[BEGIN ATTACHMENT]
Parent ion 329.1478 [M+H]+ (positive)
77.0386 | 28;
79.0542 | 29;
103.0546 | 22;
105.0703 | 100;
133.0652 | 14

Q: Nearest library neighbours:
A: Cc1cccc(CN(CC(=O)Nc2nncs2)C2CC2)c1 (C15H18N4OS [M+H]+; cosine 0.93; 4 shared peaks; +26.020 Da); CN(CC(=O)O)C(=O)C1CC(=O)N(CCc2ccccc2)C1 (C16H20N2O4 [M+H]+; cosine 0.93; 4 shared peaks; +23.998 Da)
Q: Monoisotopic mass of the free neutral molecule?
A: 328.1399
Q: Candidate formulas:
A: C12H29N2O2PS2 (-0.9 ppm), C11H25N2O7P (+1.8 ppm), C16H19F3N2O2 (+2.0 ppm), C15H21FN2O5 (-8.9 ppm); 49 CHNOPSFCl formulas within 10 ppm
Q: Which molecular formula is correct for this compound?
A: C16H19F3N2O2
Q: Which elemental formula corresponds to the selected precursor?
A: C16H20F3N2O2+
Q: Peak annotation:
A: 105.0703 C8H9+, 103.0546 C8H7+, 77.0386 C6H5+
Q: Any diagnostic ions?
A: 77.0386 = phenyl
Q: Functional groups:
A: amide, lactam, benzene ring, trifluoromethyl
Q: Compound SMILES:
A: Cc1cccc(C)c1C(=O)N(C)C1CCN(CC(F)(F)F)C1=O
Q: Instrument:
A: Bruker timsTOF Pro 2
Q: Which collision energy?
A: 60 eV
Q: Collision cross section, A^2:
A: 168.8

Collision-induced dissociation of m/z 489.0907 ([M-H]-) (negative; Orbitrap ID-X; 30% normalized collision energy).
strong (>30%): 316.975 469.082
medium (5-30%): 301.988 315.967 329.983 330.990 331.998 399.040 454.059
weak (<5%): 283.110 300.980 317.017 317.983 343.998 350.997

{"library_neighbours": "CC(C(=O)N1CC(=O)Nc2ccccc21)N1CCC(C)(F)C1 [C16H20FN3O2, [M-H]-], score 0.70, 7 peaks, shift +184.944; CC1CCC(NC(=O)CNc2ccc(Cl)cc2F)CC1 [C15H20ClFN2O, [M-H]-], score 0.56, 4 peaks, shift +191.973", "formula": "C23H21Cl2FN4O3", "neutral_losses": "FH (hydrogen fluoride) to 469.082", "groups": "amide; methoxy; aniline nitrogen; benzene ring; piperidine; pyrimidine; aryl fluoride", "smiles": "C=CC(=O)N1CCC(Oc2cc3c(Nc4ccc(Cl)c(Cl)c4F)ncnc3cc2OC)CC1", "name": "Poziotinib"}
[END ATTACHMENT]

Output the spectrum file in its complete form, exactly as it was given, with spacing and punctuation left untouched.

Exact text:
Parent ion 329.1478 [M+H]+ (positive)
77.0386 | 28;
79.0542 | 29;
103.0546 | 22;
105.0703 | 100;
133.0652 | 14

Q: Nearest library neighbours:
A: Cc1cccc(CN(CC(=O)Nc2nncs2)C2CC2)c1 (C15H18N4OS [M+H]+; cosine 0.93; 4 shared peaks; +26.020 Da); CN(CC(=O)O)C(=O)C1CC(=O)N(CCc2ccccc2)C1 (C16H20N2O4 [M+H]+; cosine 0.93; 4 shared peaks; +23.998 Da)
Q: Monoisotopic mass of the free neutral molecule?
A: 328.1399
Q: Candidate formulas:
A: C12H29N2O2PS2 (-0.9 ppm), C11H25N2O7P (+1.8 ppm), C16H19F3N2O2 (+2.0 ppm), C15H21FN2O5 (-8.9 ppm); 49 CHNOPSFCl formulas within 10 ppm
Q: Which molecular formula is correct for this compound?
A: C16H19F3N2O2
Q: Which elemental formula corresponds to the selected precursor?
A: C16H20F3N2O2+
Q: Peak annotation:
A: 105.0703 C8H9+, 103.0546 C8H7+, 77.0386 C6H5+
Q: Any diagnostic ions?
A: 77.0386 = phenyl
Q: Functional groups:
A: amide, lactam, benzene ring, trifluoromethyl
Q: Compound SMILES:
A: Cc1cccc(C)c1C(=O)N(C)C1CCN(CC(F)(F)F)C1=O
Q: Instrument:
A: Bruker timsTOF Pro 2
Q: Which collision energy?
A: 60 eV
Q: Collision cross section, A^2:
A: 168.8

Collision-induced dissociation of m/z 489.0907 ([M-H]-) (negative; Orbitrap ID-X; 30% normalized collision energy).
strong (>30%): 316.975 469.082
medium (5-30%): 301.988 315.967 329.983 330.990 331.998 399.040 454.059
weak (<5%): 283.110 300.980 317.017 317.983 343.998 350.997

{"library_neighbours": "CC(C(=O)N1CC(=O)Nc2ccccc21)N1CCC(C)(F)C1 [C16H20FN3O2, [M-H]-], score 0.70, 7 peaks, shift +184.944; CC1CCC(NC(=O)CNc2ccc(Cl)cc2F)CC1 [C15H20ClFN2O, [M-H]-], score 0.56, 4 peaks, shift +191.973", "formula": "C23H21Cl2FN4O3", "neutral_losses": "FH (hydrogen fluoride) to 469.082", "groups": "amide; methoxy; aniline nitrogen; benzene ring; piperidine; pyrimidine; aryl fluoride", "smiles": "C=CC(=O)N1CCC(Oc2cc3c(Nc4ccc(Cl)c(Cl)c4F)ncnc3cc2OC)CC1", "name": "Poziotinib"}